Updated: Sep 13, 2019

Are you beginning the great adventure of opening a store or restaurant? READ THIS before you get started!


There are many factors that influence the success of a retail/ commercial fit out. A well planned, carefully executed project is essential. From the store area flow, to the interior, the branding, visual merchandising and product placements.

Your store/ venue should not be a labyrinth of aisles, high stacks, nooks and corners. Unless of course, you happen to be a laser-tag course. The flow of your store should be logical to your clients encouraging ease and comfort while making their purchases.

Your products should be beautifully displayed, easy to find, neat and easy to get to. Your method of grouping items will be unique to your store. A nifty tip is to colour co-ordinate items when displaying them. This creates a sense of coherence and a product story. It eliminates the confusion created by a bonanza of Christmas tree colours.

Remember to guide your clients through your store with carefully planned routes, aisles, signage and visual cues.

Don’t be shy to add props to your layout that make sense to the theme. Light these areas appropriately to maximise their impact. Use items that compliment the product type, for example; wooden logs or greenery would accent heavy duty hiking jackets and boots.

“It is ‘show and sell’ time and an opportunity to give form and dimension to merchandise that is either neatly folded and stacked or limply hung on hangers.” Retail Biz

Great displays act as breaks in the traffic route of the shop, they are points of focus that create interest and draw the client's eye to something new, something on special, something entertaining.

The entrance of your store is the first judgement decision a client will make. Make sure this area is uncluttered, well lit and visually appealing. Potential client's minds race with thoughts of:

“Will the products be suitable for me?”

"Will they have what I need?"

“Are they expensive?”

"Have I got the time to find what I need?"

"Do I feel like be bombarded with loud music?"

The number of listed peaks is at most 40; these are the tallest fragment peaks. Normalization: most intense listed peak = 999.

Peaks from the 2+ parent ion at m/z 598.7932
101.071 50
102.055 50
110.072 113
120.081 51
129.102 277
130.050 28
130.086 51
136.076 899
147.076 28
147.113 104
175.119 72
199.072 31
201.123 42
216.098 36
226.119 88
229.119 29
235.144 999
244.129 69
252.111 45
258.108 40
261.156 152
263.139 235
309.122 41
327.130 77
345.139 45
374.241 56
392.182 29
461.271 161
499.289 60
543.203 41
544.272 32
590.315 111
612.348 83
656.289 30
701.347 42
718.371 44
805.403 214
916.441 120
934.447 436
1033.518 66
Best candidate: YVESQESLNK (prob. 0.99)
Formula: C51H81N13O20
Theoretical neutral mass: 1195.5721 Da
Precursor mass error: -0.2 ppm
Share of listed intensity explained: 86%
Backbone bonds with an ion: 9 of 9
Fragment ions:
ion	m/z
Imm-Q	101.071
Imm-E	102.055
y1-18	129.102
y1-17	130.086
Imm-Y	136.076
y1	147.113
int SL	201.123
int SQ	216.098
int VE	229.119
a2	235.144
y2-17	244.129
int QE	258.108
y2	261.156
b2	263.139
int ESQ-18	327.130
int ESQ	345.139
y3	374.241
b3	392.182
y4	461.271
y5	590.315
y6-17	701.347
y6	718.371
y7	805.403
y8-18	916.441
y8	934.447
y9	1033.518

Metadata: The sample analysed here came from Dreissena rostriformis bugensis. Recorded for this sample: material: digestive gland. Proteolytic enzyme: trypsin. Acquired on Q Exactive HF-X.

"I'm not sure I want to stand in the queue!"

"Will that assistant be more interested in her phone that helping me with my query?"

"Will my every move be monitored and followed by an assistant?"

“Is there enough room for me to easily walk around with my trolley?”


Time is precious! Don’t waste your clients time by having a point of sales counter that is too small and inefficient at handling more than one person. If customers have to wait in line too long, they will get angry or simply leave. Efficient, speedy, faultless transactions start with allowing your staff the adequate space to do so.

Little, simple considerations mean a lot to a shopper who is in a hurry and is looking for a comfortable, quality experience. Going the extra mile is expected, rather than a perk, in the current day. Seating for fatigued or elderly customers; seating for people waiting in a fitting room line; providing ‘entertainment’ such as a TV with funny videos in a waiting room; a drinks station if the venue calls for it; reading material etc.

Your shopper is your guest – provide them with an experience that values that relationship.


Imagine popping into the fitting rooms to try on an outfit you’ve been eyeing out for weeks. First, the space is so tiny that you can’t get enough distance from the mirror to see the effect and fit of the clothing. Second, the dramatic yellow down-lights make you look like something from a Freddy Kruger movie and highlight every bump and flaw bringing it centre stage!

This cubicle is where the buyers purchase is made. If your fitting room cubicles make your customers feel claustrophobic and highlight every flaw, chances of them purchasing anything is slim to none.

Flattering lighting and quality, well positioned mirrors can enhance the colours of the outfit and flatter the client. Also consider the clients privacy. No one wants to be seen half naked through the gap in a badly hung curtain or have the tops of their heads or ankles gawked at because the doors are too short or too high off the ground.


“The customer is the guest you have invited into your house of business, so make her or him feel welcome and wanted.” Retail Biz

Your store design should invite potential clients inside. It should make them feel comfortable, welcome and curious. Consider the temperature and consider the music. You wouldn’t want hard rap playing in a therapeutic nail salon. Don’t cram your store full of products, there should be enough space to move around freely without being overwhelmed by thousands of choices that can’t be seen amidst the chaos.

Think about your target market. What do they like? What do they expect? The more comfortable a customer feels in your store, the longer they will stay. The longer they stay, the longer they will shop.